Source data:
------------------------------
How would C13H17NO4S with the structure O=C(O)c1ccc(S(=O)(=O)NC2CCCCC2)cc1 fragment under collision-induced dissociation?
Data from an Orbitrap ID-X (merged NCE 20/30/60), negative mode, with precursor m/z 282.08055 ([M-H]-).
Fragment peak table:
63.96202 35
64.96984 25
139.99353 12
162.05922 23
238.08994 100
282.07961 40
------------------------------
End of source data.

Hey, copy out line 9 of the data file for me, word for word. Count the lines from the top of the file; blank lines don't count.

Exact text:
282.07961 40